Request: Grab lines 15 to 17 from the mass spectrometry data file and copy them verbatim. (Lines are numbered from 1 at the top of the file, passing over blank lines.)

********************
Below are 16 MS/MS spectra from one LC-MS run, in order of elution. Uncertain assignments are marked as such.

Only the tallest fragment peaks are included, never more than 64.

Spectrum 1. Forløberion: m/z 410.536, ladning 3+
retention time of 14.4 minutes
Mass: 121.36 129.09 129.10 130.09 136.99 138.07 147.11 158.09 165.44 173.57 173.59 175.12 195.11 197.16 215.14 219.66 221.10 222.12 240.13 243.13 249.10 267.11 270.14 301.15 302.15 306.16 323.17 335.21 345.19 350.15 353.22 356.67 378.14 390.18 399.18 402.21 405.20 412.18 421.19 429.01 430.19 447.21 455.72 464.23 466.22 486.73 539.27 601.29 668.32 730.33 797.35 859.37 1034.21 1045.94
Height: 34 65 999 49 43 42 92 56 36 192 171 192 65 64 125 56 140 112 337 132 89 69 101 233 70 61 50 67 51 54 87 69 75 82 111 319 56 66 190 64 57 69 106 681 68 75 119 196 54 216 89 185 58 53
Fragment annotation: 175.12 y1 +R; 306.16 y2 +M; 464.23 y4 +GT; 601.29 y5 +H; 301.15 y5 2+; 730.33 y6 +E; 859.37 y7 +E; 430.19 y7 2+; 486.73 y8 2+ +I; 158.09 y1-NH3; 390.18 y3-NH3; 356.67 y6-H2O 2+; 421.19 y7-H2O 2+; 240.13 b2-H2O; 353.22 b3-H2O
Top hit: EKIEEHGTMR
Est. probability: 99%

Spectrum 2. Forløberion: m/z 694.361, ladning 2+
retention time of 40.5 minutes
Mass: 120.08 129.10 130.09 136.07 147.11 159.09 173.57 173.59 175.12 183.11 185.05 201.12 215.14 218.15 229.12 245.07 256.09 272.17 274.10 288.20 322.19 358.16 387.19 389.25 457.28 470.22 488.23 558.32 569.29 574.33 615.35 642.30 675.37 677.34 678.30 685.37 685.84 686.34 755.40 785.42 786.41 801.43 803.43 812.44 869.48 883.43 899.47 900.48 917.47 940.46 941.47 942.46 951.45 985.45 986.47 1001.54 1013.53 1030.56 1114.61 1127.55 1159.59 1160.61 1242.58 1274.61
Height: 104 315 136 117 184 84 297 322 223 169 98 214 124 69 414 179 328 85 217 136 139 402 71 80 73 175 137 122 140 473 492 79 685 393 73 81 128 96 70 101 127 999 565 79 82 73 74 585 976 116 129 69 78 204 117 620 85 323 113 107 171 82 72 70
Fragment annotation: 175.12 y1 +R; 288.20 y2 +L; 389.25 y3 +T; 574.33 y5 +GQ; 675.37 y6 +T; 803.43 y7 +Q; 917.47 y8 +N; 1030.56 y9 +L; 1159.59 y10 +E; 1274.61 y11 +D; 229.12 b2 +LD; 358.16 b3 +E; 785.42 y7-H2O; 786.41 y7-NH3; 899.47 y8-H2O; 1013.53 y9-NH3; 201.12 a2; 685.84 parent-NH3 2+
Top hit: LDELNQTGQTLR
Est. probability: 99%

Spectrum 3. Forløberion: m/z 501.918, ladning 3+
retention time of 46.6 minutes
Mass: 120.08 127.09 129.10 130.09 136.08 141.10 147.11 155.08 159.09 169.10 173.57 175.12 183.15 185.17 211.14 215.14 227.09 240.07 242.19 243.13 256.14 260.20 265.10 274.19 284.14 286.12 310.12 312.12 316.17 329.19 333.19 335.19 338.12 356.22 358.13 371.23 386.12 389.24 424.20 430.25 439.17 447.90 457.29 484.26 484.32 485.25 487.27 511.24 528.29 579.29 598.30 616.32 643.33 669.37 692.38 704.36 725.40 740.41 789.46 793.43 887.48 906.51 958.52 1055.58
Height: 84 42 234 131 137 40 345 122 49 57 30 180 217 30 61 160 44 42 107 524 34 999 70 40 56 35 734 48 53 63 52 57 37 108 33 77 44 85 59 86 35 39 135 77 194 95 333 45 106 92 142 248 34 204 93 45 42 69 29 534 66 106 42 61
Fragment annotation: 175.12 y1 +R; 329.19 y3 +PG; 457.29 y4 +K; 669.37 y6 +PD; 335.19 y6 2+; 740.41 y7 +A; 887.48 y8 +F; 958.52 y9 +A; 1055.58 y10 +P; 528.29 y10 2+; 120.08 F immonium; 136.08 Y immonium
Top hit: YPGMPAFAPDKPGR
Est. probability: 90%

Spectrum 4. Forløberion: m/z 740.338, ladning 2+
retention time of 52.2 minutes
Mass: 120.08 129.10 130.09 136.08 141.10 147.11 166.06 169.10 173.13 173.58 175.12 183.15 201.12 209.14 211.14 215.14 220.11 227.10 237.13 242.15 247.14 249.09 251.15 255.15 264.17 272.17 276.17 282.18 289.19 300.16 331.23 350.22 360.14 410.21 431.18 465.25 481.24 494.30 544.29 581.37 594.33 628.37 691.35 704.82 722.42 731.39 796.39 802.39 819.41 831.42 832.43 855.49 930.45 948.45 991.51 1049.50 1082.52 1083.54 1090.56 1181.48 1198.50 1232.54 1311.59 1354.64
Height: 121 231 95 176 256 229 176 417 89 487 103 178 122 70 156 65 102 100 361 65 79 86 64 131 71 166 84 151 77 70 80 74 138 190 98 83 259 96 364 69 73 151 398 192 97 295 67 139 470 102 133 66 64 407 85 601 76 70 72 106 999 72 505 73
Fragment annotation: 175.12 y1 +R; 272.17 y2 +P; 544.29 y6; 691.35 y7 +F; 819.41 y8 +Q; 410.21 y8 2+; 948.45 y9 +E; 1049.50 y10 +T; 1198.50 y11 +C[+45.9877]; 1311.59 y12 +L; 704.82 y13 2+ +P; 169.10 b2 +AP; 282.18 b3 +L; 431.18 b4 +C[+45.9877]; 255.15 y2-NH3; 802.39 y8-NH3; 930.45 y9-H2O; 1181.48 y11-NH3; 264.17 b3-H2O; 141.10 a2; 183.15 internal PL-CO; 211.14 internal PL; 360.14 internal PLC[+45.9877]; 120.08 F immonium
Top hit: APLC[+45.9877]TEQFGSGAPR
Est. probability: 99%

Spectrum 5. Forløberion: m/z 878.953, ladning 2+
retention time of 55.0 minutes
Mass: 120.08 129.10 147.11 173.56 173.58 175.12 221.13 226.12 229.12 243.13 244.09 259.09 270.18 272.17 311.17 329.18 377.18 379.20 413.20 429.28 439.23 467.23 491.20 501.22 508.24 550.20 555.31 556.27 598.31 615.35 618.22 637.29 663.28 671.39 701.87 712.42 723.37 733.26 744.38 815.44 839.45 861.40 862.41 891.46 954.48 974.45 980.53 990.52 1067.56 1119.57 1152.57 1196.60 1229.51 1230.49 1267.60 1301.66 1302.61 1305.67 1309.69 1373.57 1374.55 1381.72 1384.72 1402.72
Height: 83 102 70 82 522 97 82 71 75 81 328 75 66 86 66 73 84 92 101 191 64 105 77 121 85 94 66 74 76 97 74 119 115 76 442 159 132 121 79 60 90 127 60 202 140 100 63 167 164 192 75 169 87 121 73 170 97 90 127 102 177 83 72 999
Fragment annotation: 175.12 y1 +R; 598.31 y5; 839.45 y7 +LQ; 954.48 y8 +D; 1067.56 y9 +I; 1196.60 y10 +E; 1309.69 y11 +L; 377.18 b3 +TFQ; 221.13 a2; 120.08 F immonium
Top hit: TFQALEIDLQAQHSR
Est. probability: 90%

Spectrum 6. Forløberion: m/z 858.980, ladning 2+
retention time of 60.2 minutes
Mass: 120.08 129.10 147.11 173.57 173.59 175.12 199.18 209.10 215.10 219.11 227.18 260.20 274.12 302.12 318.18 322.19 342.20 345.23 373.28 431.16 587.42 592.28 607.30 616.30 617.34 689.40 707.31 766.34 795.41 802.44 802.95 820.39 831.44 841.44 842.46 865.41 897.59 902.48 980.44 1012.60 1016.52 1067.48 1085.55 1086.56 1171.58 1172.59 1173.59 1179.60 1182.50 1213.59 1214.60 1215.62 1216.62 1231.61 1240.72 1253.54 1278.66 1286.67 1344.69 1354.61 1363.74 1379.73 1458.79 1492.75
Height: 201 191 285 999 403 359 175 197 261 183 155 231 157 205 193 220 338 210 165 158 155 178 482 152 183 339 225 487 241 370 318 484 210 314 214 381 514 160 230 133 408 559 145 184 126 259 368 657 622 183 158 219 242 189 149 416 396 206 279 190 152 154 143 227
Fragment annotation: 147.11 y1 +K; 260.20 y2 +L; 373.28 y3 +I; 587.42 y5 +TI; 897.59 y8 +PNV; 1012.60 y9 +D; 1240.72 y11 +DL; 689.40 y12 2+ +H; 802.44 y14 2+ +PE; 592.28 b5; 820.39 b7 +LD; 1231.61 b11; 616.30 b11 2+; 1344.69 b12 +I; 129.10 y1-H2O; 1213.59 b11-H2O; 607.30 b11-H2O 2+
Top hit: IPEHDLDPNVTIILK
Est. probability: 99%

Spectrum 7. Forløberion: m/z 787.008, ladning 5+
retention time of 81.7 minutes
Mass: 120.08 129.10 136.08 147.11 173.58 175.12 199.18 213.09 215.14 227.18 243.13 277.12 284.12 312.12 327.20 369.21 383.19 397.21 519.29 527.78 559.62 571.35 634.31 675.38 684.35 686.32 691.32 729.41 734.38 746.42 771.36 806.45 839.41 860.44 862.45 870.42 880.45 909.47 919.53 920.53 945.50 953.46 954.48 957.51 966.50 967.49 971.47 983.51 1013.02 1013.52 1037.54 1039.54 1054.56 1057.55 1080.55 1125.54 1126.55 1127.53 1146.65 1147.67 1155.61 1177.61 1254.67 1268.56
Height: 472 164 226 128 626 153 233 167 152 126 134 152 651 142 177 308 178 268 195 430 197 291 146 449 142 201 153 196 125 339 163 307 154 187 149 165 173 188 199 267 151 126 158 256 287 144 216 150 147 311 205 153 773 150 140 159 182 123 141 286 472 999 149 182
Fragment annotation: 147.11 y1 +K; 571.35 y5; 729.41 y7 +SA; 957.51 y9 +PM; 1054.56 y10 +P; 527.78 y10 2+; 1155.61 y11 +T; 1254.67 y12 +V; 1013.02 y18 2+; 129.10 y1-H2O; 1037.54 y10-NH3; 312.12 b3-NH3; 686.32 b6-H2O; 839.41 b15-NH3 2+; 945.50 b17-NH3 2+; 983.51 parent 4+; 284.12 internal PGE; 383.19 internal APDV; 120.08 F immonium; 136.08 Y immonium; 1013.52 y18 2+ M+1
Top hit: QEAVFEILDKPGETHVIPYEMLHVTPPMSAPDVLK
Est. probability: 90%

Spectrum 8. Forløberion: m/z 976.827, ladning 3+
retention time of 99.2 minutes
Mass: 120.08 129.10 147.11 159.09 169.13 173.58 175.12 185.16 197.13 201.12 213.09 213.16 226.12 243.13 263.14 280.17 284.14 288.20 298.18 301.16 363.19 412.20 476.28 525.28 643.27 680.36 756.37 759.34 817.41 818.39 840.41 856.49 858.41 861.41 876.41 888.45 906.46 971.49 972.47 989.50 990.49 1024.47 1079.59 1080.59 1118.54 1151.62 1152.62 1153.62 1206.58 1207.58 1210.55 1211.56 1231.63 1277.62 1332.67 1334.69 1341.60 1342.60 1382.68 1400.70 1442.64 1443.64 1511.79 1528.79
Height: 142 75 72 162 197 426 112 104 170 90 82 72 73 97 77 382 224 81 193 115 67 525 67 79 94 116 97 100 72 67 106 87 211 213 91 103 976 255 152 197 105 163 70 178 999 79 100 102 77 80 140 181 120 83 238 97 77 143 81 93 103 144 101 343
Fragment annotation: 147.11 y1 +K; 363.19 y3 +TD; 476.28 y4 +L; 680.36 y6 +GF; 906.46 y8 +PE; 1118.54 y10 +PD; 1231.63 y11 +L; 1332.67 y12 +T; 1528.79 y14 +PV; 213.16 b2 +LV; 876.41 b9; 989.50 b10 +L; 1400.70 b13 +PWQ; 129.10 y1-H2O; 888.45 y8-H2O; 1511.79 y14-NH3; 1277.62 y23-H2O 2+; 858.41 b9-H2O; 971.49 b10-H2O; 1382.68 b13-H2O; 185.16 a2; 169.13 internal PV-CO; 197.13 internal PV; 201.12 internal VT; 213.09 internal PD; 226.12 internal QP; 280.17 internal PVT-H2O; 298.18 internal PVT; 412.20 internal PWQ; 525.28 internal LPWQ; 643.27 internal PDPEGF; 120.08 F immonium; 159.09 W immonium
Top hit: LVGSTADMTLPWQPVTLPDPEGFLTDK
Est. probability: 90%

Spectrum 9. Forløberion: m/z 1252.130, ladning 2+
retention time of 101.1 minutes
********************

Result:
Top hit: LDELNQTGQTLR
Est. probability: 99%

Spectrum 3. Forløberion: m/z 501.918, ladning 3+